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Zachary Liquorman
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I’ll bet there are a lot of other fellow forum members that would like to know this information now?

Count me as one. I’m getting questions about what we’re getting with Lectora that we can’t get elsewhere, possibly for cheaper. It’s also been asked more than once if we’ve picked the wrong tool for our content.

Darrel’s post in another thread hit the nail on the head for what’s needed:

Output should be web standard HTML5, CSS and JS. Responsive design should be handled using Grid.

Aside from saving myself the headache of creating SCORM packages manually and some accessibility-friendly automation, I feel like half the time I’m better off just writing content directly as HTML with CSS and JS in in Notepad++, rather than trying to get my custom stuff to play nice with Lectora’s generated content.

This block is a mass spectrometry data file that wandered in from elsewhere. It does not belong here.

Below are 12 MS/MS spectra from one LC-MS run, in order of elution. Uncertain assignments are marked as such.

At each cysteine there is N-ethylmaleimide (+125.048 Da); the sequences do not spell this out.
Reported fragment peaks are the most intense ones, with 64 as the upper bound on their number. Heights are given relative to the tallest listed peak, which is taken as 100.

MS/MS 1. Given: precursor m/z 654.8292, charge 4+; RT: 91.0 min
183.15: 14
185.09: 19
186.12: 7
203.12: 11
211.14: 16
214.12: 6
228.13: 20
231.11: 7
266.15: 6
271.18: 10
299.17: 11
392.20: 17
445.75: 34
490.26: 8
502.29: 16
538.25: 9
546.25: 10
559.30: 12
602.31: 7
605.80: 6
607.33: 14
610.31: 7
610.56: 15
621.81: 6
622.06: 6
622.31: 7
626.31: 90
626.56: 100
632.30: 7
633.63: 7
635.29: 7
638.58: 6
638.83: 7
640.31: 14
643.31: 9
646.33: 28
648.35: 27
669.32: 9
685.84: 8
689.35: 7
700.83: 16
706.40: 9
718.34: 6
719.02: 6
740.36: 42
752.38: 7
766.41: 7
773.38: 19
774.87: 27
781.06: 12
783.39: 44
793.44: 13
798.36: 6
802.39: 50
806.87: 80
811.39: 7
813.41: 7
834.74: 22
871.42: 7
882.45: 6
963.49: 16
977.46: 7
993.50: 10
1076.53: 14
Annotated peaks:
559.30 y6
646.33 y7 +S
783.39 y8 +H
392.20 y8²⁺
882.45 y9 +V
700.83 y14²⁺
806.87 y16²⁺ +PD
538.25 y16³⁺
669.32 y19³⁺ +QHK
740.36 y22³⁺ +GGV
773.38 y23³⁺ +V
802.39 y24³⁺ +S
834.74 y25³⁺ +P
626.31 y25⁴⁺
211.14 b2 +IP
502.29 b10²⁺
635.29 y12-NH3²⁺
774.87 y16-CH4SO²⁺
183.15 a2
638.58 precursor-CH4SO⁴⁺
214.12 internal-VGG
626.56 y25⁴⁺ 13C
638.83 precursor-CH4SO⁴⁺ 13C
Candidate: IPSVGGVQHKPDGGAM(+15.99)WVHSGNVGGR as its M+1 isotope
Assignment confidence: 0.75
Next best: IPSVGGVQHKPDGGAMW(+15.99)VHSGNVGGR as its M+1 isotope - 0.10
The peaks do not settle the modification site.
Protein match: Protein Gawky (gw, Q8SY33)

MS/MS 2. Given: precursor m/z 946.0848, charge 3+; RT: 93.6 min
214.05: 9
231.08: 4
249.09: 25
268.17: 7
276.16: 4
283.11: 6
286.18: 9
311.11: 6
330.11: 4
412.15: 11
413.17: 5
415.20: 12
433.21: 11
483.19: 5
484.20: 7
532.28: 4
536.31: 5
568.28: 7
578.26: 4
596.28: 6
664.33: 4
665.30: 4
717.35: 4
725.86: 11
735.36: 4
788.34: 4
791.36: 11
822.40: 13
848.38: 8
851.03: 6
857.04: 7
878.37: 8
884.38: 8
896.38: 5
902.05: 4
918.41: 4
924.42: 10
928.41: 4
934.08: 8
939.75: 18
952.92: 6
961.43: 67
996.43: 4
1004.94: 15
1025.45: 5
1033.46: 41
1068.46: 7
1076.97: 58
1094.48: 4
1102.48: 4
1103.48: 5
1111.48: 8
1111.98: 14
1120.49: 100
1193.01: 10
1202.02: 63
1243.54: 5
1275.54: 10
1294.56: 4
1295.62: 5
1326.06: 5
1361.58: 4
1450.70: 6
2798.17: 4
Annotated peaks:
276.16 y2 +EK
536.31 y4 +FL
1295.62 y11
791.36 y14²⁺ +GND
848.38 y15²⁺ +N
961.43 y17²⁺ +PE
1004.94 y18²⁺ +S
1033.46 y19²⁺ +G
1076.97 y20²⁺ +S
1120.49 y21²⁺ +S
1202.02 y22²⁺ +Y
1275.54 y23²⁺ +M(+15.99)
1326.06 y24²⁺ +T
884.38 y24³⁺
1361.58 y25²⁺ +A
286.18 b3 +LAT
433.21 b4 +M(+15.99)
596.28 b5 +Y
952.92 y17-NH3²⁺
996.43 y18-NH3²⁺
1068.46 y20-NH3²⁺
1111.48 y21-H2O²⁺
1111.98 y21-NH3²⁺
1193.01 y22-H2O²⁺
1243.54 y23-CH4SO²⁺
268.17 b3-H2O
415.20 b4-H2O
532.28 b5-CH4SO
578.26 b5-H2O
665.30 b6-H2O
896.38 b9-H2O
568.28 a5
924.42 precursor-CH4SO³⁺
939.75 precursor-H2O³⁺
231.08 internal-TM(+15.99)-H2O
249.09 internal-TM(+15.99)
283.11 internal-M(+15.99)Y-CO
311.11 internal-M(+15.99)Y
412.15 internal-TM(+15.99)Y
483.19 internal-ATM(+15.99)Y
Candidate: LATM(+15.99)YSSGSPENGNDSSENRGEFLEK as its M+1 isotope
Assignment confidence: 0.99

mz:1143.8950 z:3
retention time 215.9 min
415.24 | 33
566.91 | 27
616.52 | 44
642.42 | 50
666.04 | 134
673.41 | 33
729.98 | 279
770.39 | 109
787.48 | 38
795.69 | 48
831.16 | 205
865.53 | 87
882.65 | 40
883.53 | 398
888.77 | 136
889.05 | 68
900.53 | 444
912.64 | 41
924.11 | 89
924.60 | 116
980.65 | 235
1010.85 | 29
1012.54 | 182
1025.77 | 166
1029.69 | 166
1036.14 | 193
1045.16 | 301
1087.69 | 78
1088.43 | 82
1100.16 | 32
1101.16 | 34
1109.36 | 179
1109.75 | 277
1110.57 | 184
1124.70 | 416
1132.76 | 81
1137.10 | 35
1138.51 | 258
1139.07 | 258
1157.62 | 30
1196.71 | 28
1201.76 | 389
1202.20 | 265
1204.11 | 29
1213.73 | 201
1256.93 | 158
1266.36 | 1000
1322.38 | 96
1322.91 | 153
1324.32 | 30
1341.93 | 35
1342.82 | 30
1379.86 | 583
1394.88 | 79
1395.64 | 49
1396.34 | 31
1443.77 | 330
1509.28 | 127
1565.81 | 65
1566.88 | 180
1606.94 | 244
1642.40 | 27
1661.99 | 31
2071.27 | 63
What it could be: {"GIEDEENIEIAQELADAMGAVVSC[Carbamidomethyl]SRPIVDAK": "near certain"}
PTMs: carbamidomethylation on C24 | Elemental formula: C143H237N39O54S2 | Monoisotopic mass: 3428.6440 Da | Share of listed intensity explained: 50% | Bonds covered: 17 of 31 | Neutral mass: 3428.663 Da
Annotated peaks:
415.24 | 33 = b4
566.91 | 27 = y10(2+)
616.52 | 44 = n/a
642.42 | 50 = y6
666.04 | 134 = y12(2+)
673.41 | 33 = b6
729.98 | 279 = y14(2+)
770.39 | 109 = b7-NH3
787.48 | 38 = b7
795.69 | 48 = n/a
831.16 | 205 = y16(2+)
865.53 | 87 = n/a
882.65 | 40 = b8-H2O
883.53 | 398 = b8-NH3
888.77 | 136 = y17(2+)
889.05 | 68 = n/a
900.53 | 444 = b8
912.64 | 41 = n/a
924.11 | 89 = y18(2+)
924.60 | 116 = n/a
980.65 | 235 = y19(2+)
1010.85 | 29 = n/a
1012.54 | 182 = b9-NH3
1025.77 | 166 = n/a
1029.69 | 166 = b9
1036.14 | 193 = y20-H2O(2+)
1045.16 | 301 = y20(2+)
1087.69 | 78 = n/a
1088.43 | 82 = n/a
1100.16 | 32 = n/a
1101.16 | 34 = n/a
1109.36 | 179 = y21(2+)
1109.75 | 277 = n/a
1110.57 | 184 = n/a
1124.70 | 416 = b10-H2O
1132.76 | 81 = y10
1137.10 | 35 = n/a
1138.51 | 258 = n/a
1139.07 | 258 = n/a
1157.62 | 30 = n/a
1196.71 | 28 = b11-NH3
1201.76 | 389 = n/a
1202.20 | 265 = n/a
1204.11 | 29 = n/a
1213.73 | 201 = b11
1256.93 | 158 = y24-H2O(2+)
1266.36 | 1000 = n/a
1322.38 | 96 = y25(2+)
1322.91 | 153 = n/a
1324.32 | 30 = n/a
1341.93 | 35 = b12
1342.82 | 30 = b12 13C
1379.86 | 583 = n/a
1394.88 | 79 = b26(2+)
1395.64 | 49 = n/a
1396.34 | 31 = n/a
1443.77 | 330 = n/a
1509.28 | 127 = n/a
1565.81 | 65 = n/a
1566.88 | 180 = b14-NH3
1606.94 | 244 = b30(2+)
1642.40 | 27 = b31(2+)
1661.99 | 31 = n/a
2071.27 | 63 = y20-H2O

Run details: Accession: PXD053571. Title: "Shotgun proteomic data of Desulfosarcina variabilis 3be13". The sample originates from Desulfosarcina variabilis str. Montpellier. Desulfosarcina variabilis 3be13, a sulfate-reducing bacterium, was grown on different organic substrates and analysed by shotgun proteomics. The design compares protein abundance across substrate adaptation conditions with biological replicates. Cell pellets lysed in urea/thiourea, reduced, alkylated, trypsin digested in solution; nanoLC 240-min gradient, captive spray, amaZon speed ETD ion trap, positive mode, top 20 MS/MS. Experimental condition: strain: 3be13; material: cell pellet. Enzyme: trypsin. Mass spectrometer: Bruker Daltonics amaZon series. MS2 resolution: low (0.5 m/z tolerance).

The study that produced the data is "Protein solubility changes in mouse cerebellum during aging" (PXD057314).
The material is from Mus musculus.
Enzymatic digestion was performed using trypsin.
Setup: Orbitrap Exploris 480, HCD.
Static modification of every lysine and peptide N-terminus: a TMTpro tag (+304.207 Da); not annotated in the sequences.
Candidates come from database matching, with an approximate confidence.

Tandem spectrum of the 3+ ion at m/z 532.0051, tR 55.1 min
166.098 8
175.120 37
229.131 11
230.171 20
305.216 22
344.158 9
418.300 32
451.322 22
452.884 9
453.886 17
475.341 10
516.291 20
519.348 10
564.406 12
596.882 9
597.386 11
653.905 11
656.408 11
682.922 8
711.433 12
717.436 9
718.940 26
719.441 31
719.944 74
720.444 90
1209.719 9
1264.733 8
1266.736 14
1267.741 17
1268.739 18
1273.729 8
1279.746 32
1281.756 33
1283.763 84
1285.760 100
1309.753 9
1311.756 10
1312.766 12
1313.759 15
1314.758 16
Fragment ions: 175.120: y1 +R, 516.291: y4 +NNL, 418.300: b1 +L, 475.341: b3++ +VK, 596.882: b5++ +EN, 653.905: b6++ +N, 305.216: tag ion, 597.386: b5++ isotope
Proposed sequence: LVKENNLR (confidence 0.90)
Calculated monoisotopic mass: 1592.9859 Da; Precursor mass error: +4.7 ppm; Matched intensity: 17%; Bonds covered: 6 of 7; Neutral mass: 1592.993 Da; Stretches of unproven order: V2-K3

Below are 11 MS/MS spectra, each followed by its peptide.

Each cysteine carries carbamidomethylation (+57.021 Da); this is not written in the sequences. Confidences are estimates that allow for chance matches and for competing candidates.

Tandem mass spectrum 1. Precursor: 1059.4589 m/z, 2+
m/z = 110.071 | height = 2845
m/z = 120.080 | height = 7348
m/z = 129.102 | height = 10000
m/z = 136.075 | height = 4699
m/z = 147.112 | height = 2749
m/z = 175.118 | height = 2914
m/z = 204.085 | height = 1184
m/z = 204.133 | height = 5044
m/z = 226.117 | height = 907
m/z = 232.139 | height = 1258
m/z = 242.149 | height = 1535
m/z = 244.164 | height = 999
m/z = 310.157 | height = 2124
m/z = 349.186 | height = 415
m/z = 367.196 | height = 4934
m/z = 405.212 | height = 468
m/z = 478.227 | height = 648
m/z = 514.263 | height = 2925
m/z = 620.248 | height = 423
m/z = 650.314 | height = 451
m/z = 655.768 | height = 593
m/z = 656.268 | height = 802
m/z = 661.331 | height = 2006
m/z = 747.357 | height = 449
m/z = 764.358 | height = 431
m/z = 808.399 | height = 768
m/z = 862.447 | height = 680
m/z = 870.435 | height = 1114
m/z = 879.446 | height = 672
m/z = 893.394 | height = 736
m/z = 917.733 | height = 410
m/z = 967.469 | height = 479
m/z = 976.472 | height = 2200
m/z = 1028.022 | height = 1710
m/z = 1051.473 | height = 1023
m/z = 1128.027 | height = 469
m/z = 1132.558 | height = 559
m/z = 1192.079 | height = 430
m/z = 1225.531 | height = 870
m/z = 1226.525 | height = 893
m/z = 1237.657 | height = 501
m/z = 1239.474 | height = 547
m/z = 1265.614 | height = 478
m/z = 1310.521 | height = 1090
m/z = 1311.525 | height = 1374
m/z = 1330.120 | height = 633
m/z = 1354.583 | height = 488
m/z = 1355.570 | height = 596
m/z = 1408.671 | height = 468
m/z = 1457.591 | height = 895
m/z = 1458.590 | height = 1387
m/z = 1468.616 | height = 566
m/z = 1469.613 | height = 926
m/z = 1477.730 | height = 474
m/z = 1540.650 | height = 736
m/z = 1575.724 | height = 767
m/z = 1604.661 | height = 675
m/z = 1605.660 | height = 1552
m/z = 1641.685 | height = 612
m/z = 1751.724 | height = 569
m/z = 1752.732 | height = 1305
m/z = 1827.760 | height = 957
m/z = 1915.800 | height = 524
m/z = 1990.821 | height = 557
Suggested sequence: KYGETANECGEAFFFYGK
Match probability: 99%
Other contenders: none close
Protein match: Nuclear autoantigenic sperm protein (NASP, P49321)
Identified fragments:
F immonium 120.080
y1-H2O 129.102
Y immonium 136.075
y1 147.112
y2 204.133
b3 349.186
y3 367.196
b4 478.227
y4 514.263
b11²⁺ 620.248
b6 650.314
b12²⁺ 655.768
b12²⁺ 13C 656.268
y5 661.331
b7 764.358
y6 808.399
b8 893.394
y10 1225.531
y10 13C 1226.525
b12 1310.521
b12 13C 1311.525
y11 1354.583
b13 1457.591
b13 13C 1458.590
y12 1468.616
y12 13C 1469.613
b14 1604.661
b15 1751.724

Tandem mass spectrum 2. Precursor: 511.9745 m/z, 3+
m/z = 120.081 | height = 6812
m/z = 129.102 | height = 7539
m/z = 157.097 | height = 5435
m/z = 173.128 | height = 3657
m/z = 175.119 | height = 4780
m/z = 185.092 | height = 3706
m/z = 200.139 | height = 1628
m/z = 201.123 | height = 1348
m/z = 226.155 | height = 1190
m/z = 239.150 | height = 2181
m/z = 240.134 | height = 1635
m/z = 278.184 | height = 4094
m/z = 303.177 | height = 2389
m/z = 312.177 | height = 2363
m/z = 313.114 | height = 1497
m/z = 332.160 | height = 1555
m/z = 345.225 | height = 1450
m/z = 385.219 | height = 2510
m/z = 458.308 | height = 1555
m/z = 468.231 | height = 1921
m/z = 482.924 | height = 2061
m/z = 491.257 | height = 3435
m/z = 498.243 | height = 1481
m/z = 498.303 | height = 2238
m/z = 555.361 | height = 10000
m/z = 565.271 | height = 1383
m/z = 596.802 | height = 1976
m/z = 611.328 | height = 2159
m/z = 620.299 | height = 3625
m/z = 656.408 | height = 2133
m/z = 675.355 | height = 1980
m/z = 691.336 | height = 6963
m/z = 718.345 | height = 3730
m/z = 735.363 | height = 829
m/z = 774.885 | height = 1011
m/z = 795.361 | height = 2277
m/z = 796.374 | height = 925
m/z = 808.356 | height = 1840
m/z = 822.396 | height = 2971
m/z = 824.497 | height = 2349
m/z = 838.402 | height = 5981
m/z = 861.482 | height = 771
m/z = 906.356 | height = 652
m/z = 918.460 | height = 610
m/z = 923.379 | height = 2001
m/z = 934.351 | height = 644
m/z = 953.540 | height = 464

Right now, Lectora’s open ability to include custom HTML, CSS and JS is the sole selling point for me. Making that difficult because the overall implementation is outdated is killing that for me.

For others in my company with no experience with working with HTML/CSS and JS that are being called on to start working on e-learning content, they’ll look for a more comprehensive e-learning software creation suite that doesn’t require web-development knowledge to make good, interactive content.

I really hope the next version of Lectora can give it a jump start, I’m afraid we may also be on the path to going to other tools in the future like others already have if Lectora 18 is just another incremental update.